Eugene Field Elementary School, circa 1906, on the northwest corner of Oronogo and Fourth streets.
From the 3rd floor
of the Webb City Public Library
of the Webb City Public Library
Eugene Field moved to what was the south end of town when the new Maximlite-style building replaced the old building in 1954
Eugene Field, circa 1954, was among the first Maximlite Schools. According to the U. S. Inflation Calculator, the $117,045 cost to construct it would equal almost $1.3 million today.
Eugene Field School was built in 1904 as a four-room school house at the northwest corner of Fourth and Oronogo streets. It was named, of course, for Missourian Eugene Field, author of “Wynken, Blynken, and Nod” and known as the poet of childhood.
The school was designed by famed Joplin architect, A. C. Michaelis and constructed by H. F. Strange at a cost of $8,100.
Four lots on West Fourth were purchased at a total cost of $875. In 1906, as part of a $20,000 school bond issue, the school was enlarged to an eight-room building. Cost for the addition was $7,744.69, and it was constructed by the Lillard Planing Mill of Joplin. A.C. Michaelis was again selected as the architect.
In 1952, voters approved a bond issue of $180,000 for a school building program that would include a new auditorium and gymnasium for the high school as well as a new elementary building. Voters approved an additional bond issue of $40,000 in January 1954, making a total of $220,000 available for the program.
Lots on the west side of Oronogo Street between Fifth and Sixth streets were purchased for the site of the new school house. A groundbreaking ceremony was held on Feb. 4, 1954. The Bryce J. Davis Construction Co., of Fayetteville, Ark., erected the building under the direction of Don Karnes of Bissman & Matthews of Springfield. The building was constructed according to copyrighted designs of T. E. Shelton, the Fayetteville architect who created the Maximlite School* design.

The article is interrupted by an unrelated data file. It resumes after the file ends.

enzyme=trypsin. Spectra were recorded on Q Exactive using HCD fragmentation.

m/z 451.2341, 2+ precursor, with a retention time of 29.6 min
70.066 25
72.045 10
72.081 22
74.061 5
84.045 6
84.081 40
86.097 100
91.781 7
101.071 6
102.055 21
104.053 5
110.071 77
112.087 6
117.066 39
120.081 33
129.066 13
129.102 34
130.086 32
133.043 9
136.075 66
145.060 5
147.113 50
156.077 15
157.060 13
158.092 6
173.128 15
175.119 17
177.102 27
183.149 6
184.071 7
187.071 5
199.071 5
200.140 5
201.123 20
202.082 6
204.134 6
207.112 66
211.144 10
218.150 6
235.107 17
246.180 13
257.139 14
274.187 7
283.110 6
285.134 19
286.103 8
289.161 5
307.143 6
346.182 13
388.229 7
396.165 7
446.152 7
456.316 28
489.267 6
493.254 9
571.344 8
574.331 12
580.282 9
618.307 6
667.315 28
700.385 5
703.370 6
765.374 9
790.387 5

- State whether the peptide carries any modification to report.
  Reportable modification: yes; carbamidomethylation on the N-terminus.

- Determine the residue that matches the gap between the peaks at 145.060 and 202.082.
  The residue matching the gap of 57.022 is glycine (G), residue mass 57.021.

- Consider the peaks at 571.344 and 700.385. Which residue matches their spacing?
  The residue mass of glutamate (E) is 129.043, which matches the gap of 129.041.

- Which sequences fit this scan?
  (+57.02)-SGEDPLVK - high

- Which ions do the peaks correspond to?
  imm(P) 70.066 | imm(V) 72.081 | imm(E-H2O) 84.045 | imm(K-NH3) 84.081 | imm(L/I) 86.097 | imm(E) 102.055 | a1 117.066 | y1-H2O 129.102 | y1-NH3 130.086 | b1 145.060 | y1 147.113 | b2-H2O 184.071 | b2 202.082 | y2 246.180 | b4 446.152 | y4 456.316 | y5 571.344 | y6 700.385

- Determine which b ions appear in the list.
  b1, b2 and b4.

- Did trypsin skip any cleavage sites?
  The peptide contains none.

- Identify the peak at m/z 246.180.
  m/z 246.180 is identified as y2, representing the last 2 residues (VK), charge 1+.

Natural lighting was the primary feature of the Maximlite School. The wall design allowed greater surface area within each classroom to capture exterior light and bring it inside. This created rather odd-shaped classrooms but provided large quantities of light.
Maximlite Schools’ walls were usually one-half to two-thirds covered with light-directing glass blocks. These blocks allowed additional light in, but directed it upward, to reduce glare.
In Eugene Fields’ approximate 17,000 square feet, the new building had, in addition to 10 classrooms, a 32-foot by 50-foot general purpose room with stage and storage area, a private office, general office, supply storage room, a health room, teachers lounge, library, janitor’s room and two central toilets. Total construction price was $117,045.64.
In 1961, two classrooms were added due to the growing enrollment of students, and kindergarten classes were established in 1963.
In 1983, first grade students were sent to Webster School on North Main Street. Webster became the new first grade center, and students in Webster’s other classes could go to either Eugene Field or Mark Twain Elementary. The change allowed for smaller class sizes at Eugene Field.
By 1988, trailers had been moved in to accommodate more students. Five classrooms were added to replace the trailers.
More classroom space was gained in 1993 when all of the district’s sixth graders were moved to a new wing at Webb City Junior High school. That left Eugene Field and Mark Twain with just the second through fifth grades. Then the second grades were moved to the Webster Primary Center in 1996, and the fifth grade classes were moved to the new Middle School building in 1999.
Since the 2017-18 school year, Webb City students in the third grade go to Mark Twain and fourth graders go to Eugene Field.
*Maximlite School information can be found in this article online, “Light, Liberty and the Pursuit of Education: The Unique Design of Maximlite Schools.”
T.E. Shelton’s first Maximlite School was built in Eureka Springs, Ark., in 1951. Before the trend ended, there were Maximlite Schools built in 20 states.
Eugene Field, circa 2005, before the current bright color scheme.